Tex was soon indoctrinated into the Family’s LSD-fueled orgies. Years later he was able to understand how acid provided a subtle inroad for Manson to impose his philosophies and control over the group. It started with making each person feel that they belonged there, and continued with taking over their egos for him to manipulate.

“This was the Family that was going to protect me from the loneliness the city had come to mean to me; these were the people who would populate my world, the people I would live with, make love with, drop acid with, and finally kill with. It was a strange collection. Charlie would later refer to us as the ones society didn’t want and threw away. But who we were really didn’t matter all that much. The only personality that counted for anything was Charlie: Charlie — our father, Charlie — our god, Charlie — ourselves…

Each night the Family would eat together, smoke a little grass or hash, often drop acid. Then after the meal we’d all sit in a circle to listen to Charlie sing his songs and preach to us. He called it deprogramming, that is, stripping away all the untruth and ego and confusion that our parents and our society had laid on us from the moment we were born, stripping it away to get back to a purity and nothingness that was ours when we first came into the world. His teaching at first seemed complex, its terminology a strange mixture of Eastern religion, Scientology and pop psychology, but at its core was a simple, powerful message. Everything was one, he said.

As bizarre as Charlie’s teaching might sound to an outsider, it was compelling to us. The more acid we took and the more we listened, the more obvious and inevitable it all seemed.

There was no talk of killing, not yet. But Charlie’s theology of death — death in life, death as life — laid a compelling groundwork for murder.” — Will You Die For Me? by Charles Watson and Chaplain Ray ©1978 Fleming H. Revell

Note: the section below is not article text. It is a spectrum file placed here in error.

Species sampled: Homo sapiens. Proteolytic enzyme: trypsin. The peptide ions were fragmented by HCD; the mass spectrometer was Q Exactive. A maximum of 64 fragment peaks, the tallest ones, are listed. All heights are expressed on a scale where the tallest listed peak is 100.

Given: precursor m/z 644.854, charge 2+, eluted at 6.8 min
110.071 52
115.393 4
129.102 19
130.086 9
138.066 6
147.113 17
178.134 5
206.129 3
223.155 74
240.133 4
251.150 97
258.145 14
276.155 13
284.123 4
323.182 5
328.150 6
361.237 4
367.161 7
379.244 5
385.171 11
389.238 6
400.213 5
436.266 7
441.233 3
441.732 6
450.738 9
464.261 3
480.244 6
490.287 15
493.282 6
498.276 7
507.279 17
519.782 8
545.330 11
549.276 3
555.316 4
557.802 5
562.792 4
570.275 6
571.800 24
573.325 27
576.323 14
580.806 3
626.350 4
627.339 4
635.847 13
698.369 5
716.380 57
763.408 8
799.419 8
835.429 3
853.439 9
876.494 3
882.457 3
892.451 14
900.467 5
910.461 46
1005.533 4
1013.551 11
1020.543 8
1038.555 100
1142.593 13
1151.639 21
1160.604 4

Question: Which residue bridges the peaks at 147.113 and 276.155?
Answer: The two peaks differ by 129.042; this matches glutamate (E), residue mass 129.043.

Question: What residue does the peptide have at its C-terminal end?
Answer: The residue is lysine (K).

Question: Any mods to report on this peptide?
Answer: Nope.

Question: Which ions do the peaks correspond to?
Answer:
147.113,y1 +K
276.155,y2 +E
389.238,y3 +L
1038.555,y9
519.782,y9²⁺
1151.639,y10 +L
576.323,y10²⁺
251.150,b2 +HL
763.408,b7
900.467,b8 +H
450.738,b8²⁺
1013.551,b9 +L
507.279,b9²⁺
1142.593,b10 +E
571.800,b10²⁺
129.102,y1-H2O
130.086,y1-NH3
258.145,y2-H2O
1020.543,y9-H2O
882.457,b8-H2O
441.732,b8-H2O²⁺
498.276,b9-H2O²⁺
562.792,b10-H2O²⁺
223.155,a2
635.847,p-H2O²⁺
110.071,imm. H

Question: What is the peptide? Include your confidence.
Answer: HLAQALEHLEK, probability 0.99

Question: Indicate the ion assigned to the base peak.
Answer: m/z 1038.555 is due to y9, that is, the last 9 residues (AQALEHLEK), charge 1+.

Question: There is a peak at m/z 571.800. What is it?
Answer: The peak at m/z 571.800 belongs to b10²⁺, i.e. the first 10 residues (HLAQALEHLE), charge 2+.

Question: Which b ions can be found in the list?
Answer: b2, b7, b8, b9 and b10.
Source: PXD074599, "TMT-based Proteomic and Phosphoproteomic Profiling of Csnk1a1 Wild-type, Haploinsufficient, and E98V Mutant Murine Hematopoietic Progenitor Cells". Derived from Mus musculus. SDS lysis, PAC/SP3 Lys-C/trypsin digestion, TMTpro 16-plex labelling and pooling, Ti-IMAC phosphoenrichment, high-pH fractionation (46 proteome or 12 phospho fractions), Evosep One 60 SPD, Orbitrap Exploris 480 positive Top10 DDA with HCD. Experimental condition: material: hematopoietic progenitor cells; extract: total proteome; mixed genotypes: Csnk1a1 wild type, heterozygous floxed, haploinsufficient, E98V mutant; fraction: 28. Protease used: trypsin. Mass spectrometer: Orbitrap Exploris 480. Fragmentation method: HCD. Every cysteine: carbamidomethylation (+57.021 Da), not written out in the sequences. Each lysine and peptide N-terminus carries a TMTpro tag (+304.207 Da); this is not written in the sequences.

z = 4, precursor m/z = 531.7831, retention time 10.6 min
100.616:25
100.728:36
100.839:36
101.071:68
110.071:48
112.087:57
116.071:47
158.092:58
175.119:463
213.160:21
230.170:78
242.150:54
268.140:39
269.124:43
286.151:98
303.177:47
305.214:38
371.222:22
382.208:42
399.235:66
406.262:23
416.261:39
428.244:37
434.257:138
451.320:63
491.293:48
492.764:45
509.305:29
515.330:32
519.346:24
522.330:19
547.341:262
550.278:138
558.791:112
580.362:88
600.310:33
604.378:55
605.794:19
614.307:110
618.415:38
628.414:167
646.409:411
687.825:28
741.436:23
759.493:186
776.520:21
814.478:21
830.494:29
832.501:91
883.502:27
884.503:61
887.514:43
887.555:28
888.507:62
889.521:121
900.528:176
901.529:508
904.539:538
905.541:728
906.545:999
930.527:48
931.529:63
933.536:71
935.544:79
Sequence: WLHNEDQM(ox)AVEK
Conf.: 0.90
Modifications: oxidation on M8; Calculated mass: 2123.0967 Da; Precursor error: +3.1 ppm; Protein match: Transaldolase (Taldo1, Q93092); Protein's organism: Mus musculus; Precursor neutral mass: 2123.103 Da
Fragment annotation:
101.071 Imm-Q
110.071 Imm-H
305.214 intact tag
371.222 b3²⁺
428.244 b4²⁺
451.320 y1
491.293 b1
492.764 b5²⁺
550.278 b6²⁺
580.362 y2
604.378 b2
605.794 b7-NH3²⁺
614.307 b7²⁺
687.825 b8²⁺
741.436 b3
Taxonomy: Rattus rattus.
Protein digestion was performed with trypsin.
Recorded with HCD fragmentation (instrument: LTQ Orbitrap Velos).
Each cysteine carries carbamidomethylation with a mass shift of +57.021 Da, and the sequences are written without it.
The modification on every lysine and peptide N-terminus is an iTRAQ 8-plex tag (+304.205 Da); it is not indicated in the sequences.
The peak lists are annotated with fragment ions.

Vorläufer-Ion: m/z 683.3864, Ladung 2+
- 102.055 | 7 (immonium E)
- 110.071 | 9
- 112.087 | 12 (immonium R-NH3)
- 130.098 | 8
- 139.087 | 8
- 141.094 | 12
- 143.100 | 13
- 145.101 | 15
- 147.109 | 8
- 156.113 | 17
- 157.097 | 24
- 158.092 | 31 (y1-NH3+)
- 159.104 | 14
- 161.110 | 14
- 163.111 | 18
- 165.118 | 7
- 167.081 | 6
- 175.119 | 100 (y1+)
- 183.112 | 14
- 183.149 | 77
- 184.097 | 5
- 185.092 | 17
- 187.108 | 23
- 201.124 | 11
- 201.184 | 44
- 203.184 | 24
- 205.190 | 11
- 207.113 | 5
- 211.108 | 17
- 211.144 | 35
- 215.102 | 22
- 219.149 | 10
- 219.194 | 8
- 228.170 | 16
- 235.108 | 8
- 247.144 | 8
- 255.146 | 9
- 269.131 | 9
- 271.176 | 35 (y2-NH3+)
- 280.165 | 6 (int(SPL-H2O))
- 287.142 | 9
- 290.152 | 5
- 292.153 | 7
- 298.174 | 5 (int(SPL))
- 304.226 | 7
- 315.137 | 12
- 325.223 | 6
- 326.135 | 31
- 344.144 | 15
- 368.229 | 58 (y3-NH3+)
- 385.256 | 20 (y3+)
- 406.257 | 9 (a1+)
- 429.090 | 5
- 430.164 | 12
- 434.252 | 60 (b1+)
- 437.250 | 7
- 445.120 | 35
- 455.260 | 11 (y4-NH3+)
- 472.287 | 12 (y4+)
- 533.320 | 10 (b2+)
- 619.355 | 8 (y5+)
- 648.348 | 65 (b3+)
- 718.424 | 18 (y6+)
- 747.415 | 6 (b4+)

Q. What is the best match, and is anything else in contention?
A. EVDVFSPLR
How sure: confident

George Spahn allowed the Family to stay at his ranch on the condition that they help out around the place — making things look tidy, helping with the pony rides. Manson used his relationship with Spahn to gain new followers.

“One of Charlie’s primary rules was keeping up a good front around guests and customers at Spahn. A lot of the girls were kept in semi-seclusion on the back part of the property. If anyone in the Family was visible, he was supposed to be working, making the place look like a real ranch, not a commune. We’d groom the horses along with Juan and the other stable hands, clean up around the buildings, do odd jobs, and sometimes the girls would serve as guides on weekends. If the customers seemed likely candidates for the Family, they’d find their guides spending a lot of the tour talking about this fantastic, loving guy named Charlie. If the visitors were interested and if they were girls, they’d sometimes end up sleeping with Charlie or Paul (Watkins). If the newcomer was male, one or two of the girls might take him back into one of the shacks or ravines and give him a taste of what Charlie’s kind of love was all about.” — Will You Die For Me? by Charles Watson and Chaplain Ray ©1978 Fleming H. Revell